Saturday, June 14, 2008

Spotlight on Wanda Bond: A Hurricane Camille Survivor

Meet Wanda Bond:

Wanda looking over some script changes at a recent BW rehearsal

Wanda happened to read about the auditions for the Blue Ride Summer Theatre Festival in the newspaper back in March. Having little experience in theatre world did not stop Wanda from coming to check out the auditions, as she was very interested in The Bluest Water project. She decided to stay and have a go at auditioning, and was cast as an Ensemble member in The Bluest Water production. We have been fortunate enough to have Wanda as part of the cast of The Bluest Water as she is a survivor of the tragic storm that was Hurricane Camille. Wanda brings a unique perspective to the process as she and her family survived this tragedy together and she was been willing to share her story with us.Wanda was just a mere twelve years old when Hurricane Camille hit the Nelson County area. Wanda's father was originally from Nelson County and moved his family back to Massies Mill, Virginia from Dover, DE in late 1967. The family had no idea what was in store for them just two years later.

Wanda remembers that it began raining around 6 or 7:00 pm on the evening of August 19, 1969. The family carried on as usual as the forecast had not called for anything serious and everyone went to bed. Wanda's mother woke up around 1:00am due to the sound of something banging against her bed. She realized quickly that it was the wastebasket and stepped out of bed into knee deep water. Wanda's mother immediately woke the rest of the family in order to get out the house as soon as possible. They soon realized this was going to be impossible as they opened the front door only to be greeted by a wall of water that came gushing in. Wanda's father and brother begin to literally swim around the first floor of the house raising the windows in order for the water to flow through. The fear was that since the house was over 100 years old at that the point that it was very likely that the house would get washed away, raising the windows allowed the water to flow through.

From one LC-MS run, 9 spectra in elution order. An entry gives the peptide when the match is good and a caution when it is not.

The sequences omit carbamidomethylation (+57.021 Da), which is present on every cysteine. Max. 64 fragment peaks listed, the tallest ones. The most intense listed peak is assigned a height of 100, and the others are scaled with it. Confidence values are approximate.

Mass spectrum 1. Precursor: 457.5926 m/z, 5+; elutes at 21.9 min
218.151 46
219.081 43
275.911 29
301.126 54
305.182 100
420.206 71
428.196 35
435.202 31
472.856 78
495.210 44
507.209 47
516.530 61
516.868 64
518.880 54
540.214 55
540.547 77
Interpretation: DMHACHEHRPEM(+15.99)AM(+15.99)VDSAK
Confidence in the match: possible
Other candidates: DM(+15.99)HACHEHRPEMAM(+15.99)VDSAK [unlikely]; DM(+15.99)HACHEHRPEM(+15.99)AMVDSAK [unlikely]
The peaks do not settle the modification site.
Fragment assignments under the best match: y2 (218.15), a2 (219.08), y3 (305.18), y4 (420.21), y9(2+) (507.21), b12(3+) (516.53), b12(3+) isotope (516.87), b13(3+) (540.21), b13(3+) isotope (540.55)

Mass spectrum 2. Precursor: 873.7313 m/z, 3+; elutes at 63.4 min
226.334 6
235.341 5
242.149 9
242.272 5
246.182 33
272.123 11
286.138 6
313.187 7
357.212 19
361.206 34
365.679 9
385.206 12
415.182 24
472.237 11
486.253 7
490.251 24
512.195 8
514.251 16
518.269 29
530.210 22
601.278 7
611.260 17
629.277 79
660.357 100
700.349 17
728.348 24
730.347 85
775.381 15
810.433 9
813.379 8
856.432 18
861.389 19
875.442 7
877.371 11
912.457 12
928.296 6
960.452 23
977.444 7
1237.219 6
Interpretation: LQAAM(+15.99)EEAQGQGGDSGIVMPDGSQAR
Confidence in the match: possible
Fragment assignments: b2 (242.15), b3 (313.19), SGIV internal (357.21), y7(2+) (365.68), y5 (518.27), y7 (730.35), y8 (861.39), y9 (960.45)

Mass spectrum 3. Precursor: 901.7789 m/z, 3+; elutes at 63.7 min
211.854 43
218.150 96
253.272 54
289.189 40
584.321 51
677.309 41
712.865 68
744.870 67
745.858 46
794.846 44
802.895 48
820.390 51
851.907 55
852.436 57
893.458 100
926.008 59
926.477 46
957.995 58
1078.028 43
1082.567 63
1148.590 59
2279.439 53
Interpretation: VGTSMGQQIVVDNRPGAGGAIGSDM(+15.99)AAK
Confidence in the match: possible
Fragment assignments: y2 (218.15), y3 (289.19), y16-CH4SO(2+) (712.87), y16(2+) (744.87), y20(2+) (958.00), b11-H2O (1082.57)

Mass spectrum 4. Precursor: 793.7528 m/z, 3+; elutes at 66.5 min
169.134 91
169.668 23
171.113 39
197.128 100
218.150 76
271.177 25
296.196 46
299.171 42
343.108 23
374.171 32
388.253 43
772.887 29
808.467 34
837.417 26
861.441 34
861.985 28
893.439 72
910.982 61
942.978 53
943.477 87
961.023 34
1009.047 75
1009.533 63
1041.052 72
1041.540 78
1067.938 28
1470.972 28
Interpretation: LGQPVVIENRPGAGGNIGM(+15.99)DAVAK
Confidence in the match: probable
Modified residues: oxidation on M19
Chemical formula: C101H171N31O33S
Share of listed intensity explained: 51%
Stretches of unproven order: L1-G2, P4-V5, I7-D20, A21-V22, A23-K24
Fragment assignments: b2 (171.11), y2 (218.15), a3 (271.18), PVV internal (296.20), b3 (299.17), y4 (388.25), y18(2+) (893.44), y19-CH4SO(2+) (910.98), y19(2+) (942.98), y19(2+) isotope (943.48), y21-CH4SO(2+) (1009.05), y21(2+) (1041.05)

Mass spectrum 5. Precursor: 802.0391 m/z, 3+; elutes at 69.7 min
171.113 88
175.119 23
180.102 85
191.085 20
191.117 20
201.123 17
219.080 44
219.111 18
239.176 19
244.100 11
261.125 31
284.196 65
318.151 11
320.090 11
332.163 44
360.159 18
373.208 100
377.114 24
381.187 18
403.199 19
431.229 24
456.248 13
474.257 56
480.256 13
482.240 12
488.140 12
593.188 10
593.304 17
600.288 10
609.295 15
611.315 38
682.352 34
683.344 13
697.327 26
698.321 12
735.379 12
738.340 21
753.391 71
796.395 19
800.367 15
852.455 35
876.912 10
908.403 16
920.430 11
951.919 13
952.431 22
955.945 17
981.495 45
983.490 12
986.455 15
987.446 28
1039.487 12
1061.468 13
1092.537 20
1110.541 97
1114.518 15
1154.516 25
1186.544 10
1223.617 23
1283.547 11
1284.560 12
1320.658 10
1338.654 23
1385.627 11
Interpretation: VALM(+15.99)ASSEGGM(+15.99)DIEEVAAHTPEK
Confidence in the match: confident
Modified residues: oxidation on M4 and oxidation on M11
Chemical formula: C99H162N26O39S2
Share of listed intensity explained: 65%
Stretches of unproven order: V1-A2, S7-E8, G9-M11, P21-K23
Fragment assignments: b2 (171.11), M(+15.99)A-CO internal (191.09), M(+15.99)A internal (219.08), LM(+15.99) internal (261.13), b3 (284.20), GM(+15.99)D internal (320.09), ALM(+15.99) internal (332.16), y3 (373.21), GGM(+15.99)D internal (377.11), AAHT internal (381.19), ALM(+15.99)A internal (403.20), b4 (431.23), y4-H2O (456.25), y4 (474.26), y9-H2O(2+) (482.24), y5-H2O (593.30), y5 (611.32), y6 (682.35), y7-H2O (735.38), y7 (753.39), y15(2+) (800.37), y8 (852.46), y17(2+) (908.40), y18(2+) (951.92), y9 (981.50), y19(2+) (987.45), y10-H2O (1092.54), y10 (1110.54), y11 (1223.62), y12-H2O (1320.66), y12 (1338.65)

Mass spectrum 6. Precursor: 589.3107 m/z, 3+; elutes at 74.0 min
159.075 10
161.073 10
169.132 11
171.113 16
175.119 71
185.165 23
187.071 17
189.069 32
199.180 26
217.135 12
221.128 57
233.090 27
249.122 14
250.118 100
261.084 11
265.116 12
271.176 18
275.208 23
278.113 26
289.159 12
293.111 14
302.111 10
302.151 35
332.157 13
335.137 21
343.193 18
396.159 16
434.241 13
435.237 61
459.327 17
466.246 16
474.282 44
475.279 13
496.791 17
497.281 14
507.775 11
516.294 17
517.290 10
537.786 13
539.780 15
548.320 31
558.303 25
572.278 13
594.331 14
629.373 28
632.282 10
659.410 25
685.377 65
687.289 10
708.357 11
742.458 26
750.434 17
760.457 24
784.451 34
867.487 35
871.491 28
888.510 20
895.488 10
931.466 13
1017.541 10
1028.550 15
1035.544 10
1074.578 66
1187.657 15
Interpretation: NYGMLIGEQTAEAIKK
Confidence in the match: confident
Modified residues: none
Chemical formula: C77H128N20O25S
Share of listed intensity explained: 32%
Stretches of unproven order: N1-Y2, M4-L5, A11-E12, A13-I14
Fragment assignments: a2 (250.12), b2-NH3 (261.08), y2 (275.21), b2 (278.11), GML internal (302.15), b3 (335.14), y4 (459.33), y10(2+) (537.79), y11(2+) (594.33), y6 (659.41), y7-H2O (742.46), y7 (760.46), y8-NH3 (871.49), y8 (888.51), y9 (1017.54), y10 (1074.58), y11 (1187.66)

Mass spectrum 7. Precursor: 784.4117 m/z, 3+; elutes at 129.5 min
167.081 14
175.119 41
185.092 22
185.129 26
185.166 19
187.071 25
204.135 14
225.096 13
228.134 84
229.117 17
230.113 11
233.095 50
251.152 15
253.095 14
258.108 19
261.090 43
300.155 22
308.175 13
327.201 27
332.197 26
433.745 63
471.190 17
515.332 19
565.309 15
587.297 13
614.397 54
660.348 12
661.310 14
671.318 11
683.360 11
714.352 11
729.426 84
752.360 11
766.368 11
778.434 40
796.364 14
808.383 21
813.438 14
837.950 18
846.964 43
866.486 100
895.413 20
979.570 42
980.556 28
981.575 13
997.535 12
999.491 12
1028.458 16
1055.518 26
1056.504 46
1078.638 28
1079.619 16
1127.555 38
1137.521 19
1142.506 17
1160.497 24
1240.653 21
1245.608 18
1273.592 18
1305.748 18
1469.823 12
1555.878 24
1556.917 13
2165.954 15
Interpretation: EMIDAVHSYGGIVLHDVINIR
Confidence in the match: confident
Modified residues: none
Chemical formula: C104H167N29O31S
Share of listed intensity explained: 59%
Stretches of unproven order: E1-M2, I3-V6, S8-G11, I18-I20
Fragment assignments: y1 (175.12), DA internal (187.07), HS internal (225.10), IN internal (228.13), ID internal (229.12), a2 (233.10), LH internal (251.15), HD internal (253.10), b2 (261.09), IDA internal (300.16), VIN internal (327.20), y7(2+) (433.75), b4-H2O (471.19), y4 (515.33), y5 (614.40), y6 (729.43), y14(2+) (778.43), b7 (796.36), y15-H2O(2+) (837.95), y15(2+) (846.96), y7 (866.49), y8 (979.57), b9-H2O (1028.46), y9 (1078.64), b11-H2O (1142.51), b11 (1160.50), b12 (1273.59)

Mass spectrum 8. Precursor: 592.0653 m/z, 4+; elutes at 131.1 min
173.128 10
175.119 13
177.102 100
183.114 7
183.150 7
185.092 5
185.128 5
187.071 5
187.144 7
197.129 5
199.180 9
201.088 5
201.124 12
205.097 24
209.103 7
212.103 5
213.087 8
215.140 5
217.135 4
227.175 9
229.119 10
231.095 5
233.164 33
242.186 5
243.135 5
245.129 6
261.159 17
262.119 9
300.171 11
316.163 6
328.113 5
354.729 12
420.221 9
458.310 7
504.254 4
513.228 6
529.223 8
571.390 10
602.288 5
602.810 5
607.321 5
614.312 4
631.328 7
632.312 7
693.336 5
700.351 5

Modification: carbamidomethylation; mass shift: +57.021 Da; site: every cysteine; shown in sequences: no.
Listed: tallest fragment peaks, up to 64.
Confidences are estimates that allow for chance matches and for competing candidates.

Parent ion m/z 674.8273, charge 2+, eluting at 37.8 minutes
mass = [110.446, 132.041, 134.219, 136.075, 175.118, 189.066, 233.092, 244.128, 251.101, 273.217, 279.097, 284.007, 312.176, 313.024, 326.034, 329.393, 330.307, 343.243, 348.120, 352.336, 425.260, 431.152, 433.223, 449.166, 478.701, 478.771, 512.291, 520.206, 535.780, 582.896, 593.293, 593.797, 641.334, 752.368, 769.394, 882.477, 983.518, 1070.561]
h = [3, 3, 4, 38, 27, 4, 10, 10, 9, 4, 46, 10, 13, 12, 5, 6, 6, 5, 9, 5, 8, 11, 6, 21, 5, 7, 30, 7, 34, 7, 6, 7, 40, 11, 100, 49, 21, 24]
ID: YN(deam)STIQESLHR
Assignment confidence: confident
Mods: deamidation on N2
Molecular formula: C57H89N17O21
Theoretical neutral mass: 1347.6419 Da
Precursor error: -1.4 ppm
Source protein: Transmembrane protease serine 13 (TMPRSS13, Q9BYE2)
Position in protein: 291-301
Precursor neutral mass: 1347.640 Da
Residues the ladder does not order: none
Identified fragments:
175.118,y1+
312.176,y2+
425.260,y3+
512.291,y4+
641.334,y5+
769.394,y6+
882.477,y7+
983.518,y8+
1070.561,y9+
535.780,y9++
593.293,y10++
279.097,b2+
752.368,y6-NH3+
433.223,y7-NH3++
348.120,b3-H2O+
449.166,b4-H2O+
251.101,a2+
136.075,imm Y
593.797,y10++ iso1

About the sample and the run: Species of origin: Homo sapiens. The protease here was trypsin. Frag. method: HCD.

Since the family was unable to leave the house, they quickly rushed to the second floor of the home and sat in the middle hall and waited. There were some bedrooms on the second floor but the family decided to stay in the middle to avoid getting hit by any of the falling debris around them. This decision was affirmed when a heavy tree crashed through one of the bedrooms and landed right where Wanda's brother's bed was. Wanda recalls that there was no wind, she can however remember the roar of the water. Wanda along with her father, mother, sixteen year old brother, fourteen year old sister, and nine and three year old brothers continued to wait out the storm. They watched the water slowly rise up the stairs of their home and prayed that it would be over soon. Long into the wee hours of the morning they continued to wait, and pray until the storm passed. The water finally recede enough for them to get out of their home about twelve hours later.